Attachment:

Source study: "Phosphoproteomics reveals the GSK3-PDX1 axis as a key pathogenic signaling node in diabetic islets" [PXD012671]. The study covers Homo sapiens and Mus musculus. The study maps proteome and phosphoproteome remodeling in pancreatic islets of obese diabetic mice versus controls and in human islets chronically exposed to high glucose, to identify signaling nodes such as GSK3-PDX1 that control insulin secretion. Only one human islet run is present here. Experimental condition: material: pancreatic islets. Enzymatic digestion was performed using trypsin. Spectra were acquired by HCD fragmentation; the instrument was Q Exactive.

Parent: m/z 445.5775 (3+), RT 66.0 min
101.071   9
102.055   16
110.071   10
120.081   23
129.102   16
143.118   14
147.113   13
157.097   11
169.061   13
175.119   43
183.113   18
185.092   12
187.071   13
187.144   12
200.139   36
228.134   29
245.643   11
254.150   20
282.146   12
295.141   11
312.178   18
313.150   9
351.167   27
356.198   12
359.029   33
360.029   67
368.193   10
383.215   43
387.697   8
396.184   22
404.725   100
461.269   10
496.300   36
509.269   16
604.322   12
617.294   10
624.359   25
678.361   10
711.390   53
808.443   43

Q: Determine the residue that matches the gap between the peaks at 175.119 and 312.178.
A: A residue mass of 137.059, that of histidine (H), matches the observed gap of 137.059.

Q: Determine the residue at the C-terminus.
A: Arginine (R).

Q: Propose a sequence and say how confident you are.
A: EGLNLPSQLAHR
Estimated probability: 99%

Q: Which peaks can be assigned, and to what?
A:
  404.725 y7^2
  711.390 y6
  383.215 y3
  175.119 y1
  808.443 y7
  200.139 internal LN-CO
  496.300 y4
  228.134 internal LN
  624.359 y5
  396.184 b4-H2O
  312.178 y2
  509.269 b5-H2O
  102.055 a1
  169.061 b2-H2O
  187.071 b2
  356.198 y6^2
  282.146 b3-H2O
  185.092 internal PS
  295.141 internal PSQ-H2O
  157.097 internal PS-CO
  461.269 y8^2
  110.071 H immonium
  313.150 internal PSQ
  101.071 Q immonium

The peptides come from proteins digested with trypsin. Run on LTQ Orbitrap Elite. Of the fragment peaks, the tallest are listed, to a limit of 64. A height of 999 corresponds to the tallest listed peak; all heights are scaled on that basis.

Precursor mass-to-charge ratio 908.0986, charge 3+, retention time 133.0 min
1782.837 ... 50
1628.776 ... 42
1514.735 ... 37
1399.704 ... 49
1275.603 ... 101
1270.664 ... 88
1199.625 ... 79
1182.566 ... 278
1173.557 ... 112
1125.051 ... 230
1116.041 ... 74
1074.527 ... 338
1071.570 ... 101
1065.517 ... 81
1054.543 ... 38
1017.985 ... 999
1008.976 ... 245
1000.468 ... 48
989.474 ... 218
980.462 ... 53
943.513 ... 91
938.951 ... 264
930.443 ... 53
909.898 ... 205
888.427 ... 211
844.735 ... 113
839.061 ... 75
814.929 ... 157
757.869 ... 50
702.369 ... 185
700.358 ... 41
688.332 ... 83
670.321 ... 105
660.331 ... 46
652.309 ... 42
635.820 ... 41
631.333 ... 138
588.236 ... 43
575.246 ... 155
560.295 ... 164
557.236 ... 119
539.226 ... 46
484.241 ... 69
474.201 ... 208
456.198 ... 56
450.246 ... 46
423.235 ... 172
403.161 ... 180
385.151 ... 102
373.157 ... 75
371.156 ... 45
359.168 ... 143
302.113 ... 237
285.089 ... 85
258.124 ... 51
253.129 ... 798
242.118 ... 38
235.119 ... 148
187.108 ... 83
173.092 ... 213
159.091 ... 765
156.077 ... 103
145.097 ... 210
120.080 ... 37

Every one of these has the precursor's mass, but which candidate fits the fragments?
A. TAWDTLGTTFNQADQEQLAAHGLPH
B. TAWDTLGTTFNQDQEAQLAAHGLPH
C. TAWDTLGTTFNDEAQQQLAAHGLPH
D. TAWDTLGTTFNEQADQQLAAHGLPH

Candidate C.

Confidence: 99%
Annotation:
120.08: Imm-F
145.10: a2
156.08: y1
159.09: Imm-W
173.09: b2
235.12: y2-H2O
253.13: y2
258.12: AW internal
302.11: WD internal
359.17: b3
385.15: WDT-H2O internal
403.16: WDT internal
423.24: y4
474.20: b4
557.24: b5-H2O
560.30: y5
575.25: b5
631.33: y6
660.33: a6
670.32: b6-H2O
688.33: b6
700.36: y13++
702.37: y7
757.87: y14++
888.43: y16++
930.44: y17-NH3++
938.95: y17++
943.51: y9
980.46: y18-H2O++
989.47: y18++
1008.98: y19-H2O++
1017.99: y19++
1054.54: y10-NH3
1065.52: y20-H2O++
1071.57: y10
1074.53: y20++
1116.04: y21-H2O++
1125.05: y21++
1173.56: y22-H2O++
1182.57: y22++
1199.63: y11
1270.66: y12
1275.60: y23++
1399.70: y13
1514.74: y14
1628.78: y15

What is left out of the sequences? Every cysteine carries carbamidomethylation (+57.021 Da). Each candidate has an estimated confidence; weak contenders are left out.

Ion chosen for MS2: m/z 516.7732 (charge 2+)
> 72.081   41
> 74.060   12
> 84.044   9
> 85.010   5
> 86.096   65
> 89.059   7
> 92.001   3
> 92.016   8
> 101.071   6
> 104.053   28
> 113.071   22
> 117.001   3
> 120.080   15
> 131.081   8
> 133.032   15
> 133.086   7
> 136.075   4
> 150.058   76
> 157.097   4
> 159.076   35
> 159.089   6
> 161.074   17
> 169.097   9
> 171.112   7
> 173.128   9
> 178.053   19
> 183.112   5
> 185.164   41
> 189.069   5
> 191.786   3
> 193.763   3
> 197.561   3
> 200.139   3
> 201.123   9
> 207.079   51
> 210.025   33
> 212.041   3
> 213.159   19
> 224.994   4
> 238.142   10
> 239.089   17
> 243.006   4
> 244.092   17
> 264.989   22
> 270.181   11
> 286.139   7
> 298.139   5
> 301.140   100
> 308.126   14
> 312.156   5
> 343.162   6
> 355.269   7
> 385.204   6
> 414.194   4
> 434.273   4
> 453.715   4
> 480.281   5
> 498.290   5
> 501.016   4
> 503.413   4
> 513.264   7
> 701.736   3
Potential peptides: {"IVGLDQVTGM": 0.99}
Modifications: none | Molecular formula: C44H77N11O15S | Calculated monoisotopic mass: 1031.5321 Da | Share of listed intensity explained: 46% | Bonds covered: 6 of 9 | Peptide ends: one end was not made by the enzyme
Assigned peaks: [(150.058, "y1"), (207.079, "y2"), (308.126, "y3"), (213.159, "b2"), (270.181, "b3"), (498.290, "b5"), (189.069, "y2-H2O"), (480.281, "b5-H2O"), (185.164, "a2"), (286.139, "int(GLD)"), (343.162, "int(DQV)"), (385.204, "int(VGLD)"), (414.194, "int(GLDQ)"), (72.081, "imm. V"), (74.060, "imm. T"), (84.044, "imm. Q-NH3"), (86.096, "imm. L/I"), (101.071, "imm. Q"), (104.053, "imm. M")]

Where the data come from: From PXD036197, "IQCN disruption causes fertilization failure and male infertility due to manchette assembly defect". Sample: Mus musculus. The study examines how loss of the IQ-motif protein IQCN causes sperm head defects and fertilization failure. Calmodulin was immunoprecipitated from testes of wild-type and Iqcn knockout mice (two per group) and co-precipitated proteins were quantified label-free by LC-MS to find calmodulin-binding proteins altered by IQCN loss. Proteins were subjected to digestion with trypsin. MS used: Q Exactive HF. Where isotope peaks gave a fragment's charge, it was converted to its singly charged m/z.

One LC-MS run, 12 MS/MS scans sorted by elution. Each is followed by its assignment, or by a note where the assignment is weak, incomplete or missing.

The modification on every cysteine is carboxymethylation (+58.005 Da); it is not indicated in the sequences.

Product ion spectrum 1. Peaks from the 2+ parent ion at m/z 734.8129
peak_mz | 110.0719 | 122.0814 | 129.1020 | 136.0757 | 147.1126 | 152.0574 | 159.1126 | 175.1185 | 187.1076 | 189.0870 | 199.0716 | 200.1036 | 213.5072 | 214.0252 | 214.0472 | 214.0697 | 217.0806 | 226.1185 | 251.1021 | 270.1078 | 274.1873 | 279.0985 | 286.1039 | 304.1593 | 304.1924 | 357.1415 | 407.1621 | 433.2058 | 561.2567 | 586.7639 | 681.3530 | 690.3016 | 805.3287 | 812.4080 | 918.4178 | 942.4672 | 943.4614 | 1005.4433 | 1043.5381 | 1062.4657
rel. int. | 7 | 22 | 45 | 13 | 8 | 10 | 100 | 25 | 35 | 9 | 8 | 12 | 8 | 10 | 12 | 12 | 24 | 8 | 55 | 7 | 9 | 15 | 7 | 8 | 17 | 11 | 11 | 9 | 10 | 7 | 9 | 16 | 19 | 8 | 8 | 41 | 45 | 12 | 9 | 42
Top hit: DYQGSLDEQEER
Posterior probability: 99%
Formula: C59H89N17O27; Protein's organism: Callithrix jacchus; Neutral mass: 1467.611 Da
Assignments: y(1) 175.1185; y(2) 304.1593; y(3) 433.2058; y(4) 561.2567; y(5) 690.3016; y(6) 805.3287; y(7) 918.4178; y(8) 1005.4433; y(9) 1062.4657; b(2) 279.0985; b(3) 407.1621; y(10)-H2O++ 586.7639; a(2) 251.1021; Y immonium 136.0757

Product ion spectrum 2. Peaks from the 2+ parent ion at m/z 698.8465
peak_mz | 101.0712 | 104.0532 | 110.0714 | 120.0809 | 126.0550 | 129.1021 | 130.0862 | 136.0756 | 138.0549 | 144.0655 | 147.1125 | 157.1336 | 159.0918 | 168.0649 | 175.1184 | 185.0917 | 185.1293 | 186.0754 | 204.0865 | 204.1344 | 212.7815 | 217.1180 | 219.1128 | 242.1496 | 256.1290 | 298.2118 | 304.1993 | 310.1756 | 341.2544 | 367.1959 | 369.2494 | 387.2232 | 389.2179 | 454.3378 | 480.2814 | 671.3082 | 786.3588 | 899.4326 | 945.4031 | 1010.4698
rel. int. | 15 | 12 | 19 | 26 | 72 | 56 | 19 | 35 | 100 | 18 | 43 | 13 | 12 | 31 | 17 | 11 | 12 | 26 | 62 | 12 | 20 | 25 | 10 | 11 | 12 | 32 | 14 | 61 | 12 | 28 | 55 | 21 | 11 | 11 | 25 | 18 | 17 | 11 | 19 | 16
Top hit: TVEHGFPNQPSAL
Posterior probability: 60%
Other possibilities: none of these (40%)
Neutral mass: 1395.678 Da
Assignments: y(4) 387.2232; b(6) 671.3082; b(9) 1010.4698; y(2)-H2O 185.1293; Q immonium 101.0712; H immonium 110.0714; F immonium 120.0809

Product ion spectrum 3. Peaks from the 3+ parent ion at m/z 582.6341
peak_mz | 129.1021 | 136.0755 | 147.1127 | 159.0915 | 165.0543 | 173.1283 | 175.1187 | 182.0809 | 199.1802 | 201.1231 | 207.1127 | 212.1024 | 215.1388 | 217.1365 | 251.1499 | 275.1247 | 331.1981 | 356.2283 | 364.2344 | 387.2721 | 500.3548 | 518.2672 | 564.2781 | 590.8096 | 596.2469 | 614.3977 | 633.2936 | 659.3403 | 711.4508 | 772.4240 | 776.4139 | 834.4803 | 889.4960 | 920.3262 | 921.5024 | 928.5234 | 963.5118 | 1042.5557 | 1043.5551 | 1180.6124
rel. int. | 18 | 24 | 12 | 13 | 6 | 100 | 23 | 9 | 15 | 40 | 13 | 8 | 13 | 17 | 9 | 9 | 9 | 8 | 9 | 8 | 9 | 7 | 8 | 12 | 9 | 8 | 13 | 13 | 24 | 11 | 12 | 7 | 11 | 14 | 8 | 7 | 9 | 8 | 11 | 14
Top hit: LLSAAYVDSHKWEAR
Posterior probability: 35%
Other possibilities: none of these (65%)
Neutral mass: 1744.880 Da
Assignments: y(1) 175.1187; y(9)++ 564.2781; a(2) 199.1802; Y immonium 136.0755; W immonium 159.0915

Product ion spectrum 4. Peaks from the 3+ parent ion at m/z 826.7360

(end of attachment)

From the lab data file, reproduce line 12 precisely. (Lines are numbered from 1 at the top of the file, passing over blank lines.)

175.119   43